Redacting Rosslyn. A concept. An experiment. A risk. A plunge.
And then… an ellipsis.
Stillness. Silence. White space.
Not a pregnant pause. Not AWOL.
Carving out a space for stillness amidst the throng will open up the possibility of stillness. But there must also be room for chance, for stumbling accidentally upon these somewhat paradoxical interstices, and then honoring them… an invitation to wander into the unfamiliar. (“A Cadence of Choice”)
I accepted the invitation, and I wandered into the unfamiliar. For seven weeks I wandered and stumbled in search of stillness. But it eluded me.
I succumbed to the siren call of my sister’s wedding, the Depot Theatre Gala, a bountiful vegetable garden, windsurfing and water skiing and learning to wakesurf, a welcome parade of house guests, #ADK827, and an unforgettable TrekEast cycling excursion.
As the weeks tumbled past I dipped into the bucket of feedback cards I received from the audience after my August 3 Redacting Rosslyn Redux at the Depot Theatre performance. I discovered that almost universally the audience enjoyed the “Just Google It!” video, and that generally speaking the vignettes that wandered into storytelling and performance trumped those that were read. Long, read vignettes were the hands down least favorite.
I’ve been simultaneously honored and flabbergasted with how much feedback I’ve received. Thoughtful conversations and telephone calls, lengthy emails, and comment cards so filled with handwritten notes they’re difficult to decipher. As much enthusiasm for oral storytelling, digital storytelling, and performance as for a written book. Interest in video and multi-modal narrative, more even than I’d anticipated.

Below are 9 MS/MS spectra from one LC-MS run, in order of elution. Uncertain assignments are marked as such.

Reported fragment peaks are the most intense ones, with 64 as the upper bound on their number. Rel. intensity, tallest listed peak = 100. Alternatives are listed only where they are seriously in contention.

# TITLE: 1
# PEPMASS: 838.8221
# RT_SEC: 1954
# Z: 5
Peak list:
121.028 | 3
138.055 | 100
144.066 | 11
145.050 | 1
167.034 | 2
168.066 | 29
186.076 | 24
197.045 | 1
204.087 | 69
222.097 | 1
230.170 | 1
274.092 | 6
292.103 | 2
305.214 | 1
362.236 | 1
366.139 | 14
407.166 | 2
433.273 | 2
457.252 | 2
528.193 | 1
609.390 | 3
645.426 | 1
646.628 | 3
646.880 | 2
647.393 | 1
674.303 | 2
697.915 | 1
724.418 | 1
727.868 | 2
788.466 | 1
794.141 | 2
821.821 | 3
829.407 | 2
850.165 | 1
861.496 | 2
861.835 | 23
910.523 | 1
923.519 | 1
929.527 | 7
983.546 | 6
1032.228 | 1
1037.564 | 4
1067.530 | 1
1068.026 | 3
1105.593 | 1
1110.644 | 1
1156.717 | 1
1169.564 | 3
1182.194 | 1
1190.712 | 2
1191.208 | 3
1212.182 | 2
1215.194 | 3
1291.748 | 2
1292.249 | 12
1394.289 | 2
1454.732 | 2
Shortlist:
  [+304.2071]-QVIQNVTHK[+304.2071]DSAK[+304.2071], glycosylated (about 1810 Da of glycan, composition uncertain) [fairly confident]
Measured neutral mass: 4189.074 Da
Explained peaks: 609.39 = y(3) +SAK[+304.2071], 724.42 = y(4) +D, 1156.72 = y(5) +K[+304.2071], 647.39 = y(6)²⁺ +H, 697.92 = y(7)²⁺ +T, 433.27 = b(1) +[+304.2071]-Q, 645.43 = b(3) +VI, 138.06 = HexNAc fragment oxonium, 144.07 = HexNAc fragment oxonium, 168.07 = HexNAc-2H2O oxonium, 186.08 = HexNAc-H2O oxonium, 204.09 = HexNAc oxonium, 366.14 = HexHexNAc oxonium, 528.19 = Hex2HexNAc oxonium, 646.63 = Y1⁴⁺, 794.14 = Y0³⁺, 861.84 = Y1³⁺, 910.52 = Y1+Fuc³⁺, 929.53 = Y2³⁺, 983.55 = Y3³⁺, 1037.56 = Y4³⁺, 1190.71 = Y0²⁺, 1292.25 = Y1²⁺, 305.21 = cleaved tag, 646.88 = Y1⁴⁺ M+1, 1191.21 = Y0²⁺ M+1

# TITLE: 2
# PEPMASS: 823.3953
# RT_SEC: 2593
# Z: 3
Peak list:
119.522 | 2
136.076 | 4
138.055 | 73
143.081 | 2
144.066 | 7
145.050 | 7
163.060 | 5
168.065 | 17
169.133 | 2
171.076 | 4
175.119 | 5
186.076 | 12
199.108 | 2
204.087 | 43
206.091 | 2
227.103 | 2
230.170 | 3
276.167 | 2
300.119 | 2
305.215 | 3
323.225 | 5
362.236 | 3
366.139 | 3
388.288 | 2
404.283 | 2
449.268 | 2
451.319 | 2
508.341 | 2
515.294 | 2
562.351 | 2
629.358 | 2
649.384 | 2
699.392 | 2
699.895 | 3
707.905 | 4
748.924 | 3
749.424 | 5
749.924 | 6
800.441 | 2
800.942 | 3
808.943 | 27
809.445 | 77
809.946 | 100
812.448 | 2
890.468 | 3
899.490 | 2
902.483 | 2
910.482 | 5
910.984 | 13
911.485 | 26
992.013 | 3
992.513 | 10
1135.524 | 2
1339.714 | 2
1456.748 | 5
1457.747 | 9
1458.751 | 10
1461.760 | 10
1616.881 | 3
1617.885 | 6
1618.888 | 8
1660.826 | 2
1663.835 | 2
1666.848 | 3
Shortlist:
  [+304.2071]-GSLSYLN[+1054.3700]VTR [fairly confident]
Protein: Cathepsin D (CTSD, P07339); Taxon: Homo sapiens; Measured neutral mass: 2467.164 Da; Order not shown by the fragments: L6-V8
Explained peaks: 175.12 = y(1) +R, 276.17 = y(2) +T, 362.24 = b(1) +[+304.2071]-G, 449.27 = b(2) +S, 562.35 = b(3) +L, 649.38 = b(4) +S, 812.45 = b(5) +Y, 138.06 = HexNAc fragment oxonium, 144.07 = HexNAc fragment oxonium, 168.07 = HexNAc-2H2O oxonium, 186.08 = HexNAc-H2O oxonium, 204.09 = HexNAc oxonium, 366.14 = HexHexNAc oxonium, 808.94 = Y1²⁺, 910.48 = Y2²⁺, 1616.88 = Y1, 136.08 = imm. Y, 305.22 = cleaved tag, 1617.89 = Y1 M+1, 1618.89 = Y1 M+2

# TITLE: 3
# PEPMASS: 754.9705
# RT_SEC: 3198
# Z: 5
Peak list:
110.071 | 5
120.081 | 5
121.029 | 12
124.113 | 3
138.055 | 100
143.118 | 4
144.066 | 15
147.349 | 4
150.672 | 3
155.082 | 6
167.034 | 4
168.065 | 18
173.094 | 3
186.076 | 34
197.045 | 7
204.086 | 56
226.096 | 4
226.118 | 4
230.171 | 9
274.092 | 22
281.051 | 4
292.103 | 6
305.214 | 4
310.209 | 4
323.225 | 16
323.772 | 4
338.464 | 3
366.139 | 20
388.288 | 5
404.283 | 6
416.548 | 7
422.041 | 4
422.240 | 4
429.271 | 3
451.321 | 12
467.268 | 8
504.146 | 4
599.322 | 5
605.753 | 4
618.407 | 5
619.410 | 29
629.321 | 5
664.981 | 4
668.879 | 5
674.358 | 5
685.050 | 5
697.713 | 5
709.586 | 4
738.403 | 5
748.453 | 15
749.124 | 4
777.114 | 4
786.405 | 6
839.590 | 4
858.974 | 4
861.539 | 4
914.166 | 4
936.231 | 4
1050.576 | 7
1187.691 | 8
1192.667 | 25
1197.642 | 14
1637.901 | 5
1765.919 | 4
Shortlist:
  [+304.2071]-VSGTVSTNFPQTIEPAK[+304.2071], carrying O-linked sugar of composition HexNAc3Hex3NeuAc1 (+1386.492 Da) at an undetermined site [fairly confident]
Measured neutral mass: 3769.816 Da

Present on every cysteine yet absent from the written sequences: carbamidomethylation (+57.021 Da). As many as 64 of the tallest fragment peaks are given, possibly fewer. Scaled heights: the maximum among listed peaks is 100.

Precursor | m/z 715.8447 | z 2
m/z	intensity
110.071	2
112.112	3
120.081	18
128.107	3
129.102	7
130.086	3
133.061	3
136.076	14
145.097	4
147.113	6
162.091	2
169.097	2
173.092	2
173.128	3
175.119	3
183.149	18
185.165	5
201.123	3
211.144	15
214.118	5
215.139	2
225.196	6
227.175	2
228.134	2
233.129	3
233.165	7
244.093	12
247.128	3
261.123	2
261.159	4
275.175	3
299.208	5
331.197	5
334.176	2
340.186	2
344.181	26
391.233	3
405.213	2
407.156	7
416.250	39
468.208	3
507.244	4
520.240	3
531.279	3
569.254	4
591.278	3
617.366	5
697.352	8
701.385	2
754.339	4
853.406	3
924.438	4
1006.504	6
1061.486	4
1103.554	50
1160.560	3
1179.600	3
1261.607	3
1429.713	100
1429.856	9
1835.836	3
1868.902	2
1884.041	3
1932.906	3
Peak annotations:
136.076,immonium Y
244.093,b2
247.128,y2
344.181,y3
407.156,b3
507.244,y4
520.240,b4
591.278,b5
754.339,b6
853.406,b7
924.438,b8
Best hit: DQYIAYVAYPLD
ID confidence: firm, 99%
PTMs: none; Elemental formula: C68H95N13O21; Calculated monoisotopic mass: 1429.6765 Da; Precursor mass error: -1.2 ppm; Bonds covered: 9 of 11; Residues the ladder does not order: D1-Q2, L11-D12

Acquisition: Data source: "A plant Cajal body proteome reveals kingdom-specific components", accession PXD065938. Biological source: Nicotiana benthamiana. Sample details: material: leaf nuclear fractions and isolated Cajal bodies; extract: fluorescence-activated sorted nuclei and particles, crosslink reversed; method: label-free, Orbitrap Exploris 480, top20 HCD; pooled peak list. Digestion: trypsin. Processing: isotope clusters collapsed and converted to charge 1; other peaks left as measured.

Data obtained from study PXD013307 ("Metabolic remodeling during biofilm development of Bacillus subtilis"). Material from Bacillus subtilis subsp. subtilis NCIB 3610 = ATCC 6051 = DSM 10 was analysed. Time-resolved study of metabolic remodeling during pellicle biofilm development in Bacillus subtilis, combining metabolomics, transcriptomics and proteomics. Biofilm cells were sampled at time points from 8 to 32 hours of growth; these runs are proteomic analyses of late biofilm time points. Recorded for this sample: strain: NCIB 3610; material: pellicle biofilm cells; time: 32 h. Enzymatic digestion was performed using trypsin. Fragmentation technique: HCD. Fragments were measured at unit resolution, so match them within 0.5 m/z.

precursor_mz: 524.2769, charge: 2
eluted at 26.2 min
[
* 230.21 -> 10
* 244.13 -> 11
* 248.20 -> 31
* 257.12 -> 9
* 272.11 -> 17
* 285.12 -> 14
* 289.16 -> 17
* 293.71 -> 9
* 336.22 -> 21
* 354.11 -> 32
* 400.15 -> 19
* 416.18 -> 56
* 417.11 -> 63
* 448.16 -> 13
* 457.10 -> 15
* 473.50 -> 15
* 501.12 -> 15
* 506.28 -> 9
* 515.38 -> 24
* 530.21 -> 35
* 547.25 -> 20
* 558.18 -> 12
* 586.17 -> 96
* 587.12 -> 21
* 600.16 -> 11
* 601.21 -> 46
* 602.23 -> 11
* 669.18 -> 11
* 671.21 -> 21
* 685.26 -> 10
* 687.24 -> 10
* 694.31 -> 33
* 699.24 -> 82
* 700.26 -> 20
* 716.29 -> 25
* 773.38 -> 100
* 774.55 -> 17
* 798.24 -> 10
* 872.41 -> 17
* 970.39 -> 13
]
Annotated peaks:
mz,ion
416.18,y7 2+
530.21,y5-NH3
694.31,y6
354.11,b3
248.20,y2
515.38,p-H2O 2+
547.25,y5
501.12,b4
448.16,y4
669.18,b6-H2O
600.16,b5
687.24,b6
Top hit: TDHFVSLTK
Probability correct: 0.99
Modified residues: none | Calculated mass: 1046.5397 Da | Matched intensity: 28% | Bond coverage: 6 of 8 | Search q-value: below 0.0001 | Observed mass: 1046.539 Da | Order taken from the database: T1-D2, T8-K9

Almost two months later, I’ve sequestered myself in Taos, New Mexico for a week of stillness. Comment cards are scattered over the horizontal surfaces of a small adobe pueblo style home at the tail end of a dead end road where I’m living, writing and revising.
Stillness and solitude.
I’m making inroads, adapting Redacting Rosslyn according to audience feedback, culling material which failed to engage and adding new vignettes that answer questions left unanswered. I’m liberating stories from the page, and tightening the passages better suited to reading.
I’m typing in the backyard, seated beneath a viga and latilla porch, a coyote fence to my right and left reaching clear to a tan adobe wall at the back of the yard. Earlier I headed inside to pace (jumpstarts my brain!) and recount stories to a challenging audience: a kiva fireplace, crepe paper poppies, a collection of Native American pottery, an ancient wooden bowl.
There are siren calls aplenty: uninterrupted blue skies, sunlight that emanates from everywhere at once, the smell of roasting green chile, the Sangre de Cristo Mountains, artistic and culinary temptations in all directions. But the stillness fortifies me.
Each new work is unique, and its creation may well require different routines, different methods and habits and rhythms than previous creations. This will to adapt the creative process per the needs of each new creation is not only more realistic than the systematic, procrustean assembly line model, it’s more exciting. Each new creative experience should be an adventure. A journey. An exploration. This is what makes creating and telling a story so damned interesting! (“The Need for Flexibility)
Renovating Rosslyn was an adventure. Writing and editing Rosslyn Redux is an adventure. And Redacting Rosslyn is an interstitial adventure tucked into the folds of both, at once familiar and unfamiliar. And it demands new methods and rhythms, new risks, new exploration. In storytelling and writing, silence and white space are as important as voice and words.
Thank you for enduring the ellipsis while I found my way. I’ll be back. Soon. To continue my story…
What do you think?